3. Among the participants in Monday’s exercise were about 16 freshmen who were stepping onto campus as student-athletes for the first time. The Bulldogs were hoping that the last 21 of their 30 signees would have joined the team by now. But not all could be here yet.

Three of them — Pat Allen, Deandre Baker and Shaquery Wilson — simply had high school graduation ceremonies to attend. Meanwhile, defensive back Kirby Choates of East Point reportedly will not be ready to enroll until July.

That leaves Westlake defensive tackle DaQuan Hawkins as the lone question mark for the Class of 2015. The 6-foot-4, 302-pound athlete apparently still has some academic requirements to meet and will be attempting to do so. The hope is that Hawkins will be able to get that handled before preseason camp opens the first of August.

We found out a lot of interesting things about Roquan Smith when we visited him in Montezuma a couple of weeks ago. (AJC photo by Chip Towers)

We found out a lot of interesting things about Roquan Smith when we visited him in Montezuma a couple of weeks ago. (AJC photo by Chip Towers)

4. Speaking of freshmen, the “Next Generation” series I’ve been gathering information for over the past couple of weeks is set to begin later this week. The first installment in the six-part series will be on linebacker Roquan Smith of Macon County High.

Smith, you’ll recall, was the story of the day on national signing day in February when he announced on national television that he was going to sign with UCLA, only to change his mind later. After learning that the Bruins’ position coach that recruited him, Jeff Ulbrich, was leaving to take a position on the staff of the Atlanta Falcons, Smith decided he would attend Georgia instead.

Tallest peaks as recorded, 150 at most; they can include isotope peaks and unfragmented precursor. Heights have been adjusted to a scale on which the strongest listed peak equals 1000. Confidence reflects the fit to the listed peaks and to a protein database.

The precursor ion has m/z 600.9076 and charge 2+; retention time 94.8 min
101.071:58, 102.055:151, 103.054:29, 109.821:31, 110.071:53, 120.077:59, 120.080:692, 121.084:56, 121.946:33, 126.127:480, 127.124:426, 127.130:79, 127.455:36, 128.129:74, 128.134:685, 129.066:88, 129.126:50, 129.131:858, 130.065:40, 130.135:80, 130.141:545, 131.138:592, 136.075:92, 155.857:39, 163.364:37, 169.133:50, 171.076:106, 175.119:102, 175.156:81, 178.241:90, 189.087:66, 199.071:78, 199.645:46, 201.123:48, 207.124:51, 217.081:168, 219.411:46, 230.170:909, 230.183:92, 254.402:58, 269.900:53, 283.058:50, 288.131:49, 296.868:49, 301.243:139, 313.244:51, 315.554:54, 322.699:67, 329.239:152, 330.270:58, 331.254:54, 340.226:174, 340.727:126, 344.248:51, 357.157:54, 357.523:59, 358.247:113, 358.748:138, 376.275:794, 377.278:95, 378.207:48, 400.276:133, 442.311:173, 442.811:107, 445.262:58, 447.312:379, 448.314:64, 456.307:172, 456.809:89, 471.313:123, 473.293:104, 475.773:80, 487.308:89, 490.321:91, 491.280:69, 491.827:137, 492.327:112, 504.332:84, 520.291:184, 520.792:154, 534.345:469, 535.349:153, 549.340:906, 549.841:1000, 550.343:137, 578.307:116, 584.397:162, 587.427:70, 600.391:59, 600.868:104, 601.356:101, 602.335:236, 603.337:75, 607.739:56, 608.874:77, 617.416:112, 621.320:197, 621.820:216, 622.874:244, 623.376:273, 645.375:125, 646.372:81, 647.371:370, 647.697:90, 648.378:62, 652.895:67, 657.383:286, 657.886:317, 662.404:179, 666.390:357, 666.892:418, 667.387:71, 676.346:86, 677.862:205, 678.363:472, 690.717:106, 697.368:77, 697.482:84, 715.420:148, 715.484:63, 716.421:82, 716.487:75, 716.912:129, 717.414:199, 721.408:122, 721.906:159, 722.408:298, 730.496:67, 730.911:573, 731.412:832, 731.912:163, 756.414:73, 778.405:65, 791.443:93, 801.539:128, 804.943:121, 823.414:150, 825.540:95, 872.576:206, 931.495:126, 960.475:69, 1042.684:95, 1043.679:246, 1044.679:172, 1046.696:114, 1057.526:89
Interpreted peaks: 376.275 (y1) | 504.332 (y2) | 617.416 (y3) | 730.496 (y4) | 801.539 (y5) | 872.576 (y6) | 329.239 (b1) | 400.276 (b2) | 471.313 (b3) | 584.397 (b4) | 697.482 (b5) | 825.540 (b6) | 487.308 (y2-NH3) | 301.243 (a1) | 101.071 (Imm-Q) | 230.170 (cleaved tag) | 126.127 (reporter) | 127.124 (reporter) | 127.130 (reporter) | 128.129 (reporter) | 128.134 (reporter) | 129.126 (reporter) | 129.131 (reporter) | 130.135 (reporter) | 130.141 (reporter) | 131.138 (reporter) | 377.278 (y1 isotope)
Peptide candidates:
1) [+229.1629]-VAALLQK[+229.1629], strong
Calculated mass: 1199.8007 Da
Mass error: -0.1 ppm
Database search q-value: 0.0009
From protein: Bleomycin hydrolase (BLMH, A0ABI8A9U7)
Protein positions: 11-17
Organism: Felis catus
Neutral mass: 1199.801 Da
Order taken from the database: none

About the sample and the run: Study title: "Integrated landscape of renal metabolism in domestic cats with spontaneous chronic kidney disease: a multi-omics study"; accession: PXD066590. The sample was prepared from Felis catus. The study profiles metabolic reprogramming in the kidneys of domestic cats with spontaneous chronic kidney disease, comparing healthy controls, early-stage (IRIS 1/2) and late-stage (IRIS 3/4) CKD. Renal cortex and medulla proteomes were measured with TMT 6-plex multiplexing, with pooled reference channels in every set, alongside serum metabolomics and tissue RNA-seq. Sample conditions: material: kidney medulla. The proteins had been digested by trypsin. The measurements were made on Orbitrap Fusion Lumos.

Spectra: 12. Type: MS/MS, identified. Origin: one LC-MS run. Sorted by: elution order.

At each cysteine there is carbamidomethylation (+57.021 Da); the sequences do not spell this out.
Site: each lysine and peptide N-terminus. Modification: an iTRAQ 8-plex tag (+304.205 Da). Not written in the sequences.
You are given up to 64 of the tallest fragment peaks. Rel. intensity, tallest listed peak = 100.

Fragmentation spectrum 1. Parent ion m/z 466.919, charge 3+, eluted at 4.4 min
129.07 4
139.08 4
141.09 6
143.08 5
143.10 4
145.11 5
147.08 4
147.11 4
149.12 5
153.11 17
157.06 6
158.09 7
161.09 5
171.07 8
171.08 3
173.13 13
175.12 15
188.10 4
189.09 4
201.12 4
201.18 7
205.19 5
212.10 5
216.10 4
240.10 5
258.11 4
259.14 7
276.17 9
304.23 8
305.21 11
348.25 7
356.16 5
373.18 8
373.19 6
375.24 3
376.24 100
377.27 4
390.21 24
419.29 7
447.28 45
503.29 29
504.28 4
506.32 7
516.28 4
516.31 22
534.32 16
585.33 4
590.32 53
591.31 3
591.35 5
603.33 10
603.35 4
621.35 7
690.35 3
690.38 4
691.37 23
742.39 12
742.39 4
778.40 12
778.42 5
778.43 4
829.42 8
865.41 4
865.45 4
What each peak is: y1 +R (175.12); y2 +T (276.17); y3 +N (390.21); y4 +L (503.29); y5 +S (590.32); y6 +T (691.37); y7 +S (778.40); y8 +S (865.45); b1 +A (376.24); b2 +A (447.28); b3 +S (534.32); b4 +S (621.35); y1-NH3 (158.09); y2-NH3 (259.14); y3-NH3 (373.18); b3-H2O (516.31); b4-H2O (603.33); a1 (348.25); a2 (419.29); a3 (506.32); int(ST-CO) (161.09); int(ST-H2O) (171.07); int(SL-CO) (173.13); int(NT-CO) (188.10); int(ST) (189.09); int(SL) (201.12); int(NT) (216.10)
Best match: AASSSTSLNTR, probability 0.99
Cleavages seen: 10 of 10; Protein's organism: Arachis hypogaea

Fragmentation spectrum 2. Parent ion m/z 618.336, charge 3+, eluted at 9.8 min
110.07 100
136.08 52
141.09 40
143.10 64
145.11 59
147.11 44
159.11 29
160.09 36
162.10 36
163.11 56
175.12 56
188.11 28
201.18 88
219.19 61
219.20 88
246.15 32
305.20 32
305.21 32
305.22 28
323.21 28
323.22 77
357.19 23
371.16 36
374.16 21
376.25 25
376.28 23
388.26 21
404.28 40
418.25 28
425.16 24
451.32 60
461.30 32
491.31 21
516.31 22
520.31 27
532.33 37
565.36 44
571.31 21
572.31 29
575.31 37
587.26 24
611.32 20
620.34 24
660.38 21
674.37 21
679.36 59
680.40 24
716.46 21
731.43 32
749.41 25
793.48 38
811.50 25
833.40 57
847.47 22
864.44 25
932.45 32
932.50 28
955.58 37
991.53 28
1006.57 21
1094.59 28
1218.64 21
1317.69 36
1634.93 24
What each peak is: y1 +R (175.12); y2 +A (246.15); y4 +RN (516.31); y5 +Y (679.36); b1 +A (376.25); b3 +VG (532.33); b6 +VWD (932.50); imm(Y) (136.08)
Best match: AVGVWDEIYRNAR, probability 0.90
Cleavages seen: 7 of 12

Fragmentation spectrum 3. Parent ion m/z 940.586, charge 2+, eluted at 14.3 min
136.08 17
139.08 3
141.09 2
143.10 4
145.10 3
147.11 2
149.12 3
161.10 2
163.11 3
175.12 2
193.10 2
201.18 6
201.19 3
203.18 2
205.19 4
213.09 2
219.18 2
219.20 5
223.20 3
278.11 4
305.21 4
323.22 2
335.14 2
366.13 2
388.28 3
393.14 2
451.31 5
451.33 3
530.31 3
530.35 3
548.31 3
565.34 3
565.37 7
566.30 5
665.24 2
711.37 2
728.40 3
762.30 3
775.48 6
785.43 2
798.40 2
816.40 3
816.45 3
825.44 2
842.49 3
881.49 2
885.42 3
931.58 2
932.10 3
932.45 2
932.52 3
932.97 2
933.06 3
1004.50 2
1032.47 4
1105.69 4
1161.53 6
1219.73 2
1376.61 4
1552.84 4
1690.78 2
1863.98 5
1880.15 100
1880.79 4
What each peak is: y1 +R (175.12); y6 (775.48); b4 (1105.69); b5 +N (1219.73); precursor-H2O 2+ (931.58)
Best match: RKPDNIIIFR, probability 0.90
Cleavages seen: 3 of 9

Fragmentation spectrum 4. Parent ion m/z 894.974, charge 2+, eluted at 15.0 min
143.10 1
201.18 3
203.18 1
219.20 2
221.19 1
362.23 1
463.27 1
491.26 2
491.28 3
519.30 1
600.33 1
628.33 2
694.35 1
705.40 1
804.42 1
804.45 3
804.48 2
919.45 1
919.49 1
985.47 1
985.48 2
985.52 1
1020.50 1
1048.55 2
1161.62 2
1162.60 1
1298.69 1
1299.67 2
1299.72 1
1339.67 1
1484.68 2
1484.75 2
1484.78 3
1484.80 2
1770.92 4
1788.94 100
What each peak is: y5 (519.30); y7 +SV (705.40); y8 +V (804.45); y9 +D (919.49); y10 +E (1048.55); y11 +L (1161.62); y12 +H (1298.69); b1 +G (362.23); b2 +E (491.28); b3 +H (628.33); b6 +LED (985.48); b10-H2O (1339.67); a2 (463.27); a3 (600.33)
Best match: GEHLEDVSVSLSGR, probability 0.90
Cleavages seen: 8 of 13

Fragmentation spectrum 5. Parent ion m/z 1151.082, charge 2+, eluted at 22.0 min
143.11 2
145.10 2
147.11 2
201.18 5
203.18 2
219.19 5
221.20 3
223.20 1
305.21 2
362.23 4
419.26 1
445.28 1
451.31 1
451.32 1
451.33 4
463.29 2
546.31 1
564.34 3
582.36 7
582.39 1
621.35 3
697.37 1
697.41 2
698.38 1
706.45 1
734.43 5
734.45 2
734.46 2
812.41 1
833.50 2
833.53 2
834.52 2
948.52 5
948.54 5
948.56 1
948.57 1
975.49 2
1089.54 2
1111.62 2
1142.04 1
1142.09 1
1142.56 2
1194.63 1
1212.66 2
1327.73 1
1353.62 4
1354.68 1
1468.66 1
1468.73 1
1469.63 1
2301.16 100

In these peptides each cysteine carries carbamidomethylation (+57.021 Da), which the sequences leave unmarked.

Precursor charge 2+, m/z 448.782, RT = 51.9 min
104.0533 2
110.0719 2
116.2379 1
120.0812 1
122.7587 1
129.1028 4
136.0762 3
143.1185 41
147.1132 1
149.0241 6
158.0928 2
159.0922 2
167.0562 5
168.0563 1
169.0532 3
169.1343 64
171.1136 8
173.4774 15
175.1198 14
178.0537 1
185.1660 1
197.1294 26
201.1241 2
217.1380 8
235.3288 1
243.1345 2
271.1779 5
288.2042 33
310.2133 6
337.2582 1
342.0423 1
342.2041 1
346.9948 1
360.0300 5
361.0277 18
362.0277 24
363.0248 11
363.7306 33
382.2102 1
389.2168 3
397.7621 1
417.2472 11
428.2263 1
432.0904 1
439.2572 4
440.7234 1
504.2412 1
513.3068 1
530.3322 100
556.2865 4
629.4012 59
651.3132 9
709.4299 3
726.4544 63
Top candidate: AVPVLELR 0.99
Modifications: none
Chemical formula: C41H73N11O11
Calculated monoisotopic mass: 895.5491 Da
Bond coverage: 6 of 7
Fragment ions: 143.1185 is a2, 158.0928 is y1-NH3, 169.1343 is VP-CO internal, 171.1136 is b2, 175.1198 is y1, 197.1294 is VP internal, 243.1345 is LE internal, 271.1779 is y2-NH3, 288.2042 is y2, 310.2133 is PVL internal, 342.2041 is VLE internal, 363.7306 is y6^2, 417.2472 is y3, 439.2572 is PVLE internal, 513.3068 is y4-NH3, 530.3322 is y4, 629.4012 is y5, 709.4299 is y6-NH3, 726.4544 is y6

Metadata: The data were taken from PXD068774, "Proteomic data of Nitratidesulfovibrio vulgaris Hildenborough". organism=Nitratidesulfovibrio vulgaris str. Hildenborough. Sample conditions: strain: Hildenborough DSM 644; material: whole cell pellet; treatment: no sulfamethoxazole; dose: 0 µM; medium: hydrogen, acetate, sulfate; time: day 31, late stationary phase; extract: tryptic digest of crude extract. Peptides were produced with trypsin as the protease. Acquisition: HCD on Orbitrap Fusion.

But Smith became a precedent-setter when he opted not to sign a national letter-of-intent. Instead he agreed to a non-binding grant-in-aid, which meant he could change his mind again if he so desired. But Bulldogs fans – and coaches – were relieved when Smith checked into his East Campus Village dormitory on Monday and reported with the rest of the freshmen.

And now, he flat out refuses to discuss the whole UCLA debacle. I tried several times to get him to share some details about the experience and his interactions with them since, to no avail.

“I don’t really have a comment on that; I’m just going to let it lay where it lay,” Smith said. “I try not to remember that day. I’m just happy to be a Georgia Bulldog. My main focus is just getting up there and doing what I can do to get on the field and help my teammates out.”

5. It’s always interesting to find out what numbers each player is going to get when the new freshmen arrive on campus. There’s usually at least a little bit of a shakeup.

I was interviewing Juwuan Briscoe, the defensive back from Waldorf, Md., last week, and he told me that he’d requested the No. 3 from UGA, but didn’t know whether or not he was going to get it. That number was, of course, worn by tailback Todd Gurley they last three years. Briscoe wore 1 as a senior last year at Thomas Stone High and 2 as a junior.

And Terry “Showtime” Godwin, the 5-star wide receiver from Hogansville, wore the number 4 the last couple of years at Callaway High. But that currently belongs to junior tailback Keith Marshall.

Evidently , Godwin has inherited the No. 5 jersey that Damian Swann wore so well the last four years. That’s based on the fact that Godwin has changed the handle on his twitter account, @TerryGodwin_4, to “Cinco #5.”

6. Five is a number that is relevant to Georgia when it comes to Phil Steele’s recently-released All-SEC team. There were five Bulldogs that the respected analyst included on his preseason All-SEC team. They were tailback Nick Chubb and guard Greg Pyke on offense, outside linebacker Leonard Floyd and defensive end Jordan Jenkins on defense and punt returner Isaiah McKenzie on special teams.

Chubb, a 1,500-yard rusher as a freshman last year, and Floyd, a junior coming off shoulder surgery, were also tabbed as first-team All-Americans by Steele. McKenzie was second team, Pyke third and Jenkins fourth.